Portrait of the artist as a young woman, very young | ParkRecord.com

Portrait of the artist as a young woman, very young

Truman Capote began seriously writing at the age of 11 with three hour sessions. But he didn’t start publishing short stories until he was 19.

With the publication of her first short story in a professional anthology at the age of 16, Danya Bush has the literary titan beat. Danya, a junior at Park City High School, penned about a teenage ballerina who loses her friend and lover. The brief but poignant story "Looks Like Newsprint," has won her the admiration of in-the-know writers, teachers, and her parents, who didn’t know their daughter had submitted a manuscript to the competition. "I almost didn’t enter my piece because of the $20 entry fee," she said Monday. Because of how the manuscripts are judged, festival organizers didn’t know Danya was a teenager until she had already received top honors. "People were definitely surprised that I was only 16 and had written about such a controversial topic," she said.

Asked how she came up with the idea, Danya responded with poise belying her age. "I don’t really know," she said. "It was the duality of love, the innocence of love."

Kate beat out more than 350 competitors, most of them professional writers and teachers, to become a finalist at the 2008 Wordstock Writing Conference held in Portland, Ore., earlier this month. Her story has been published along with nine others in Wordstock’s 2008 anthology.

Danya’s mom, Kate, said she was thrilled when her daughter told her that she was named a finalist in an adult competition. "I came home and she was all smiles," Kate said. "It was kind of a big surprise. I assumed, like everyone, that it was a juvenile competition."

Upon investigation, though, she discovered that the competition was not for kids. "Danya is really talented in a lot of things," Kate glowed. "This was just amazing recognition for a child to get."

Although Danya’s siblings are artistically inclined, she doesn’t come from a literary pedigree. Her mom is a personal trainer and her dad is a computer consultant. Nevertheless, Kate said he daughter has been a disciplined writer from a young age and has had stories published in Kaleidoscope, the high school’s literary magazine.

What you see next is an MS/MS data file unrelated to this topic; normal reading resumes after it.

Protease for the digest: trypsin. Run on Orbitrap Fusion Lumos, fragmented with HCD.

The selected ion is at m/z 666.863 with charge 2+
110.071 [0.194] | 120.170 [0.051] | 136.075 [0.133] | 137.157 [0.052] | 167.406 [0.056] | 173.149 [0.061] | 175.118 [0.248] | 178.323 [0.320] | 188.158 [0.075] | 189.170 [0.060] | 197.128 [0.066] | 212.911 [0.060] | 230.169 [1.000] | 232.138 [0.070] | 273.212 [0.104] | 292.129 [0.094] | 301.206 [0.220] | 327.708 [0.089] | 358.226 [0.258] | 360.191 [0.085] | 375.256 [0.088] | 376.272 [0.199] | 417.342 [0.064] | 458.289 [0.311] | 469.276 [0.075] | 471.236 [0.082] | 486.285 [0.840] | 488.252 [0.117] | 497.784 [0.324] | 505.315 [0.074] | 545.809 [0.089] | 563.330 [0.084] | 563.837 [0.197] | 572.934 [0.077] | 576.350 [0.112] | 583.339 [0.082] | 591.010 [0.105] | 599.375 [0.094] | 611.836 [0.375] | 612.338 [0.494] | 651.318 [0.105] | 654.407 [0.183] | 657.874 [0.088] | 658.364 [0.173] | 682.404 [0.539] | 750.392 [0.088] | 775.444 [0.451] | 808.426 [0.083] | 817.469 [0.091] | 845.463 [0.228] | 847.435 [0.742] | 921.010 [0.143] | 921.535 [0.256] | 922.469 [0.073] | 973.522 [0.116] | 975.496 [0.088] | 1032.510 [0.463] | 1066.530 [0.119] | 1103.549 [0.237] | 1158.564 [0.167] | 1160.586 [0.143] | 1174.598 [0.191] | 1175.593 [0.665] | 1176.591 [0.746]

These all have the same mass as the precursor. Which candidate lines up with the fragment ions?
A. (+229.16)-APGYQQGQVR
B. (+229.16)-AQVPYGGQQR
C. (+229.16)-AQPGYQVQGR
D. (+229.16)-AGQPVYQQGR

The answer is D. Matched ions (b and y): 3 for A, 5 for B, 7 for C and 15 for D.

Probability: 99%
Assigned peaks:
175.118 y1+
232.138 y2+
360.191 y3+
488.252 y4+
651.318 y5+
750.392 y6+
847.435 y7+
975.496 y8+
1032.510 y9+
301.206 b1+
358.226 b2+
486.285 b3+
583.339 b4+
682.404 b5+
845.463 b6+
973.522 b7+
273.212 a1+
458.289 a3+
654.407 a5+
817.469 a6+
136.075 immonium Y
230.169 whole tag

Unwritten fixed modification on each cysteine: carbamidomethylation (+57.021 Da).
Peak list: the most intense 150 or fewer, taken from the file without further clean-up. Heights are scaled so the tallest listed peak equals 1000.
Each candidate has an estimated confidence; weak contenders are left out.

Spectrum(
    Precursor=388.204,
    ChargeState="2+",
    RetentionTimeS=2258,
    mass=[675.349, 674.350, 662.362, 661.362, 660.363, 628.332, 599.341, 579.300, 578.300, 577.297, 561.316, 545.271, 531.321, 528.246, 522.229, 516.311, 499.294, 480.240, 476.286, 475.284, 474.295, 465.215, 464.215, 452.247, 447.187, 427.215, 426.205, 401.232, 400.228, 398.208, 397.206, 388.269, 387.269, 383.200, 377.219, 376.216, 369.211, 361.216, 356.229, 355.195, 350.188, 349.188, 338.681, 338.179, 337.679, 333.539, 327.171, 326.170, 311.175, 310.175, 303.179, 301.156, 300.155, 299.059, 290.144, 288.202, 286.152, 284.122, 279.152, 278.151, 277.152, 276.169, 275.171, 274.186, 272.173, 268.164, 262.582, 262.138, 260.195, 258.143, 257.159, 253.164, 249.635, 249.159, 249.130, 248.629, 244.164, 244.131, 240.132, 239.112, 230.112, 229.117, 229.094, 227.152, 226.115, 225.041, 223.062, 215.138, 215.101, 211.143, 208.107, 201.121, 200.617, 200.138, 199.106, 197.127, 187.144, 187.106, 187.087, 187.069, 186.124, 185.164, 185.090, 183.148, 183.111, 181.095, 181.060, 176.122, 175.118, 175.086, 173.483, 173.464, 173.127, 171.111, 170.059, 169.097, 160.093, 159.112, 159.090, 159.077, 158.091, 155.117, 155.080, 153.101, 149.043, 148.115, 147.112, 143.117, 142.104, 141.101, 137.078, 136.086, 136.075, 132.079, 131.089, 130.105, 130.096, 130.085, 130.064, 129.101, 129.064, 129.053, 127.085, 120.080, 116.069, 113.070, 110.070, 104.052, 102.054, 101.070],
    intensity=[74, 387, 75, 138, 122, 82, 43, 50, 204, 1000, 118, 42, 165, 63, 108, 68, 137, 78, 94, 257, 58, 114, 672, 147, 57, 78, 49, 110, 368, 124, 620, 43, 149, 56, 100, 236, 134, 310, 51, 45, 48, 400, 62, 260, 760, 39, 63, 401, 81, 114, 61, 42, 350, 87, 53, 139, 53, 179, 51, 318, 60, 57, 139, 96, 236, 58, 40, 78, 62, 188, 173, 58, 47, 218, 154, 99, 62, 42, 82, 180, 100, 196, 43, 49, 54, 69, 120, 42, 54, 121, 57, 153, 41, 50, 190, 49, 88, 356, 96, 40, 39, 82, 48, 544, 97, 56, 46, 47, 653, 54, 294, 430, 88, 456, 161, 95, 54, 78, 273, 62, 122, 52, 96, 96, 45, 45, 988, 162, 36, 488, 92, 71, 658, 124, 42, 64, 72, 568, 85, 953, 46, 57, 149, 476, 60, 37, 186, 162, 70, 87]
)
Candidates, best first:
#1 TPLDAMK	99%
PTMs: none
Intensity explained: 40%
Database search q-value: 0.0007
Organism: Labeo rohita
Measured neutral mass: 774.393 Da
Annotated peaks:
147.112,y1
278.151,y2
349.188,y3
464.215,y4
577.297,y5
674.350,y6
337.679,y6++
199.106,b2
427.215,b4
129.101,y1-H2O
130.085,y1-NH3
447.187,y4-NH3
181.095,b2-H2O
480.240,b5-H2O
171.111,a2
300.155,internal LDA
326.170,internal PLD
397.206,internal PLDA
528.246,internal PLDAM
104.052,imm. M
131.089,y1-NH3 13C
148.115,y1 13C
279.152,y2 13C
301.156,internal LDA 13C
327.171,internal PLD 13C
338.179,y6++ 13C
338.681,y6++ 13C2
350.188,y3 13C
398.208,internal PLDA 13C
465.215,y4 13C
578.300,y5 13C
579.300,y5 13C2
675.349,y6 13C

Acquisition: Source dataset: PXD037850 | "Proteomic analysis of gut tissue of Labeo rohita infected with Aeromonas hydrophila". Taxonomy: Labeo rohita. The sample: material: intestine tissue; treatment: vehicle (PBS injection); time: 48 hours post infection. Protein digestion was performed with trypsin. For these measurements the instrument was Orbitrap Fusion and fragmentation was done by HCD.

Kate’s friend, Regen Dennis, has worked as a publicist and professional writer in Seattle for 35 years. "I was absolutely blown away," she said of Danya talent. "Here is this quiet nice young woman. You just don’t expect that quality of writing."

What amazed Dennis most is the story’s unabashed and mature take on love and loss as well as Danya’s command of grammar and attention to detail. "For someone like her this isn’t a fluke school assignment," Regen said. "Clearly she’s taking her own time when other leisure activities beckon."

As for the future, Danya plans to graduate in the spring, a year early, and study abroad in college. She wants to attend Goucher, a liberal-arts school in Baltimore. "I’ve been writing since I was six," she explained. "It’s always been a huge passion of mine. Why not go for it? Why not go for it and become a writer?"

Except from "Looks Like Newsprint"

I’m watching the little girls through the door window, my eyes following pink tutus puffing and sinking with pirouettes. Do you remember when we did this together, our cheeks pressed against one another’s, breath mingling? It was fall and the air smelled of apples. It’s spring now, a day before my sixteenth birthday.

There was a moth on the bus yesterday, gray wings frantically beating against the air. Someone was going to smack it against the window with a rolled-up newspaper, but then I thought of you and stopped them. I caught it in my cupped hands and held it and its desperately beating heart in my fingers until the bus stopped. I opened my hands to the sunlight and it flapped away.

It reminded me of you.

I miss walking home with you, the heat of our intertwined hands

warming us against the wisps of autumn wind. The walk doesn’t look

any different: there are the same oak trees; the pavement’s still cracked

and laced with strips of tar; I still watch the butterflies.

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